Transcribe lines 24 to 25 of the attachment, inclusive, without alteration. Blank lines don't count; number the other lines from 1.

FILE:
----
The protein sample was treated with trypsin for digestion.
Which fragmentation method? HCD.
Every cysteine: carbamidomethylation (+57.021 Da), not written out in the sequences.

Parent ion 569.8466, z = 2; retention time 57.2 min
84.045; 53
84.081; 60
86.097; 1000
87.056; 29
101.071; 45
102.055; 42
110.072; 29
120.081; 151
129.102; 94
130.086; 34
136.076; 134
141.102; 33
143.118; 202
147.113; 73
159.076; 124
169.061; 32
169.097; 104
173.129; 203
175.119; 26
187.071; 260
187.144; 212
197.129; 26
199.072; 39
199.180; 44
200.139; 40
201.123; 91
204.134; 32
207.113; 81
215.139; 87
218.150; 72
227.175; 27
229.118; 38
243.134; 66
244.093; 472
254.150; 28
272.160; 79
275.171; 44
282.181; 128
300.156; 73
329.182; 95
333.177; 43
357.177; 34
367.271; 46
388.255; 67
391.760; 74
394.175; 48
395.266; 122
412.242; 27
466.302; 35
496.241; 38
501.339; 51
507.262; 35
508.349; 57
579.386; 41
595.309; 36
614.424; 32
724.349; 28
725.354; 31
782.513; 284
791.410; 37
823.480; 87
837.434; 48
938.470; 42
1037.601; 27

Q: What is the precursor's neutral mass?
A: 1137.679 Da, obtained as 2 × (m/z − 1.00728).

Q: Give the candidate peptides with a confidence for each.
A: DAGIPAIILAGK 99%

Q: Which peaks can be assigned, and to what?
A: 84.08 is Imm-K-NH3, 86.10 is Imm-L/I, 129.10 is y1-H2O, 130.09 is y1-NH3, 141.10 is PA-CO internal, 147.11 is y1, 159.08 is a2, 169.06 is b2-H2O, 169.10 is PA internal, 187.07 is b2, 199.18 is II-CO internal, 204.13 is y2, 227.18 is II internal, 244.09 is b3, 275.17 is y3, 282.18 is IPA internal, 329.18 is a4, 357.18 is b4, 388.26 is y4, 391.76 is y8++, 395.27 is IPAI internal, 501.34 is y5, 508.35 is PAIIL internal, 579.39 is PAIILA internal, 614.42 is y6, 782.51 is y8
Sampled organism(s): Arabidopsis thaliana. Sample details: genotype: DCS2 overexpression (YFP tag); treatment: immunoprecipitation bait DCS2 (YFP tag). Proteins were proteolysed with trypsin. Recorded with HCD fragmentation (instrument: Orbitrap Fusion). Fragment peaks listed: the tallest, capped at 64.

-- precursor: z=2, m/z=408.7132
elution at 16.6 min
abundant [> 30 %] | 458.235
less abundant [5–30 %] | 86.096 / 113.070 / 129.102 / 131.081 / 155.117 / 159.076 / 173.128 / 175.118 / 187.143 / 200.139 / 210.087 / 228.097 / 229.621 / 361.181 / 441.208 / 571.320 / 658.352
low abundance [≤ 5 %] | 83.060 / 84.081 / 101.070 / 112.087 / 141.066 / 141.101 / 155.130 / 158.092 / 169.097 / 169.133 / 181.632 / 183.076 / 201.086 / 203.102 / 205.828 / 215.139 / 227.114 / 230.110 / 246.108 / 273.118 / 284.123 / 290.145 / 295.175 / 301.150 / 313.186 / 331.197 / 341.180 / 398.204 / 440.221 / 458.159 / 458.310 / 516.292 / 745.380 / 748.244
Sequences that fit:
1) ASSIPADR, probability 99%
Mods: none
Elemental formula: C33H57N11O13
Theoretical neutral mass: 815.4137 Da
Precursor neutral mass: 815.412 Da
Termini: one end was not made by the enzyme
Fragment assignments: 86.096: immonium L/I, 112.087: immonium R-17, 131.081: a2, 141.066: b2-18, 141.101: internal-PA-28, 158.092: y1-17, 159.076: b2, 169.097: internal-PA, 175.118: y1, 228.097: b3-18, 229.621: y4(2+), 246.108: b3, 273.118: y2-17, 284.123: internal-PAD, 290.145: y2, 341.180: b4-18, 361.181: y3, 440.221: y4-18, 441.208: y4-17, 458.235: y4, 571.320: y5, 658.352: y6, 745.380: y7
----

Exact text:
187.071; 260
187.144; 212